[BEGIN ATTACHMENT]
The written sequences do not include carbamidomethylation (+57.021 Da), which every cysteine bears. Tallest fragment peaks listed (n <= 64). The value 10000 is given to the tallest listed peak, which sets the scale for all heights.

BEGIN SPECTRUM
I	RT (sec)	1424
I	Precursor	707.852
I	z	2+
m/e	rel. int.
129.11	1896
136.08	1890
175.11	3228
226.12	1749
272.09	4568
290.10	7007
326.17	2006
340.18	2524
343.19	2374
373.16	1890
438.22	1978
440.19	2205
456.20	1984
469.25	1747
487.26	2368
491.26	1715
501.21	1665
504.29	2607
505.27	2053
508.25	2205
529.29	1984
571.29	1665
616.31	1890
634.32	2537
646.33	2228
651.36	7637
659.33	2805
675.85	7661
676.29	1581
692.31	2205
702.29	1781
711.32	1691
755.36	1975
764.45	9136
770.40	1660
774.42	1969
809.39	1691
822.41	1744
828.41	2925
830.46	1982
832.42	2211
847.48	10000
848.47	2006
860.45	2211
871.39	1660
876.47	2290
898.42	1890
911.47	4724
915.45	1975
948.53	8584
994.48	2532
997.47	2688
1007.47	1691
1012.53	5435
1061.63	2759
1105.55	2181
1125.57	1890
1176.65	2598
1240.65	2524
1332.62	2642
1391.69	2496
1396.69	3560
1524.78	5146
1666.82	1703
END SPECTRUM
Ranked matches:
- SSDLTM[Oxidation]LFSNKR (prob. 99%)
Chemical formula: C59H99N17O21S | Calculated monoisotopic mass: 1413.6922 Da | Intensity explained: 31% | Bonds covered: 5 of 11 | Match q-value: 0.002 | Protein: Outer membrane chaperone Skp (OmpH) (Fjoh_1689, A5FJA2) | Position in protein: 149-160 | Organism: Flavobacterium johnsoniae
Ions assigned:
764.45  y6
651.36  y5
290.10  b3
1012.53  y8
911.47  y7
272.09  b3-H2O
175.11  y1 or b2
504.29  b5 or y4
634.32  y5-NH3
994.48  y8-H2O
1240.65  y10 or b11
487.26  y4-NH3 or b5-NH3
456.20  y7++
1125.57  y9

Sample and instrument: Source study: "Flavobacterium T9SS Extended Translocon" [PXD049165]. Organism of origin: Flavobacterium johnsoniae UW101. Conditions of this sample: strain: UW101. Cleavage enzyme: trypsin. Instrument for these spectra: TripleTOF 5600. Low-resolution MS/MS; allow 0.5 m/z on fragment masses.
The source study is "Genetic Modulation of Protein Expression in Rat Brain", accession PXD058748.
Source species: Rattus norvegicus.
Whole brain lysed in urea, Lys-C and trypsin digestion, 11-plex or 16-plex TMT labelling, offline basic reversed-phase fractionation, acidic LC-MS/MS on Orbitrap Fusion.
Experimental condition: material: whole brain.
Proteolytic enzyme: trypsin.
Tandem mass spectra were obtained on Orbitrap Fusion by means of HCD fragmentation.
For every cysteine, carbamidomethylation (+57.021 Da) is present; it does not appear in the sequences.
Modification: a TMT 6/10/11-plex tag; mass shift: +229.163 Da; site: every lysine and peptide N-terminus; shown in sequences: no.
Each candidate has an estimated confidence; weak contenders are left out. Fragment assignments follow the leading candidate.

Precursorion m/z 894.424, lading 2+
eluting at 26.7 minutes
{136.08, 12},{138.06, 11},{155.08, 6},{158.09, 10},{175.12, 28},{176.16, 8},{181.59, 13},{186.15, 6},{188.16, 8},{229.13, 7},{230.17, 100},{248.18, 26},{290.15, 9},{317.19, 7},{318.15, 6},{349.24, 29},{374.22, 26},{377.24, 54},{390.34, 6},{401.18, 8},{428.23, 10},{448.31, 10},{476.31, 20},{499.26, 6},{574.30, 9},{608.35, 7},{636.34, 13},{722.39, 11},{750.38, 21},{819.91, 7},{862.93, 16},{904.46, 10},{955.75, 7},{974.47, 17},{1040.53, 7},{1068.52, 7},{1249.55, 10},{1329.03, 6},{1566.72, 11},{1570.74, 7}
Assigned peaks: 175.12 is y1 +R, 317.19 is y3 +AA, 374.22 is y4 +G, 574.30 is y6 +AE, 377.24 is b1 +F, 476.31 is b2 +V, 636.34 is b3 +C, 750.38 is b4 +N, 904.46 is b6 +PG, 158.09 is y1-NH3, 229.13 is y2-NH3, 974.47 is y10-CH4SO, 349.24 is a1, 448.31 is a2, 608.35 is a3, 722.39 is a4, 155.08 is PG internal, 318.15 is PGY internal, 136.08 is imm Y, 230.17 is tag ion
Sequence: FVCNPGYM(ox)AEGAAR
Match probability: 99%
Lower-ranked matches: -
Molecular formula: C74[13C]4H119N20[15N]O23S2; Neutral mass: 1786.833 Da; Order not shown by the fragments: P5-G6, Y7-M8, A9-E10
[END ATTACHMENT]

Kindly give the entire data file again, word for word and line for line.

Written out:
The written sequences do not include carbamidomethylation (+57.021 Da), which every cysteine bears. Tallest fragment peaks listed (n <= 64). The value 10000 is given to the tallest listed peak, which sets the scale for all heights.

BEGIN SPECTRUM
I	RT (sec)	1424
I	Precursor	707.852
I	z	2+
m/e	rel. int.
129.11	1896
136.08	1890
175.11	3228
226.12	1749
272.09	4568
290.10	7007
326.17	2006
340.18	2524
343.19	2374
373.16	1890
438.22	1978
440.19	2205
456.20	1984
469.25	1747
487.26	2368
491.26	1715
501.21	1665
504.29	2607
505.27	2053
508.25	2205
529.29	1984
571.29	1665
616.31	1890
634.32	2537
646.33	2228
651.36	7637
659.33	2805
675.85	7661
676.29	1581
692.31	2205
702.29	1781
711.32	1691
755.36	1975
764.45	9136
770.40	1660
774.42	1969
809.39	1691
822.41	1744
828.41	2925
830.46	1982
832.42	2211
847.48	10000
848.47	2006
860.45	2211
871.39	1660
876.47	2290
898.42	1890
911.47	4724
915.45	1975
948.53	8584
994.48	2532
997.47	2688
1007.47	1691
1012.53	5435
1061.63	2759
1105.55	2181
1125.57	1890
1176.65	2598
1240.65	2524
1332.62	2642
1391.69	2496
1396.69	3560
1524.78	5146
1666.82	1703
END SPECTRUM
Ranked matches:
- SSDLTM[Oxidation]LFSNKR (prob. 99%)
Chemical formula: C59H99N17O21S | Calculated monoisotopic mass: 1413.6922 Da | Intensity explained: 31% | Bonds covered: 5 of 11 | Match q-value: 0.002 | Protein: Outer membrane chaperone Skp (OmpH) (Fjoh_1689, A5FJA2) | Position in protein: 149-160 | Organism: Flavobacterium johnsoniae
Ions assigned:
764.45  y6
651.36  y5
290.10  b3
1012.53  y8
911.47  y7
272.09  b3-H2O
175.11  y1 or b2
504.29  b5 or y4
634.32  y5-NH3
994.48  y8-H2O
1240.65  y10 or b11
487.26  y4-NH3 or b5-NH3
456.20  y7++
1125.57  y9

Sample and instrument: Source study: "Flavobacterium T9SS Extended Translocon" [PXD049165]. Organism of origin: Flavobacterium johnsoniae UW101. Conditions of this sample: strain: UW101. Cleavage enzyme: trypsin. Instrument for these spectra: TripleTOF 5600. Low-resolution MS/MS; allow 0.5 m/z on fragment masses.
The source study is "Genetic Modulation of Protein Expression in Rat Brain", accession PXD058748.
Source species: Rattus norvegicus.
Whole brain lysed in urea, Lys-C and trypsin digestion, 11-plex or 16-plex TMT labelling, offline basic reversed-phase fractionation, acidic LC-MS/MS on Orbitrap Fusion.
Experimental condition: material: whole brain.
Proteolytic enzyme: trypsin.
Tandem mass spectra were obtained on Orbitrap Fusion by means of HCD fragmentation.
For every cysteine, carbamidomethylation (+57.021 Da) is present; it does not appear in the sequences.
Modification: a TMT 6/10/11-plex tag; mass shift: +229.163 Da; site: every lysine and peptide N-terminus; shown in sequences: no.
Each candidate has an estimated confidence; weak contenders are left out. Fragment assignments follow the leading candidate.

Precursorion m/z 894.424, lading 2+
eluting at 26.7 minutes
{136.08, 12},{138.06, 11},{155.08, 6},{158.09, 10},{175.12, 28},{176.16, 8},{181.59, 13},{186.15, 6},{188.16, 8},{229.13, 7},{230.17, 100},{248.18, 26},{290.15, 9},{317.19, 7},{318.15, 6},{349.24, 29},{374.22, 26},{377.24, 54},{390.34, 6},{401.18, 8},{428.23, 10},{448.31, 10},{476.31, 20},{499.26, 6},{574.30, 9},{608.35, 7},{636.34, 13},{722.39, 11},{750.38, 21},{819.91, 7},{862.93, 16},{904.46, 10},{955.75, 7},{974.47, 17},{1040.53, 7},{1068.52, 7},{1249.55, 10},{1329.03, 6},{1566.72, 11},{1570.74, 7}
Assigned peaks: 175.12 is y1 +R, 317.19 is y3 +AA, 374.22 is y4 +G, 574.30 is y6 +AE, 377.24 is b1 +F, 476.31 is b2 +V, 636.34 is b3 +C, 750.38 is b4 +N, 904.46 is b6 +PG, 158.09 is y1-NH3, 229.13 is y2-NH3, 974.47 is y10-CH4SO, 349.24 is a1, 448.31 is a2, 608.35 is a3, 722.39 is a4, 155.08 is PG internal, 318.15 is PGY internal, 136.08 is imm Y, 230.17 is tag ion
Sequence: FVCNPGYM(ox)AEGAAR
Match probability: 99%
Lower-ranked matches: -
Molecular formula: C74[13C]4H119N20[15N]O23S2; Neutral mass: 1786.833 Da; Order not shown by the fragments: P5-G6, Y7-M8, A9-E10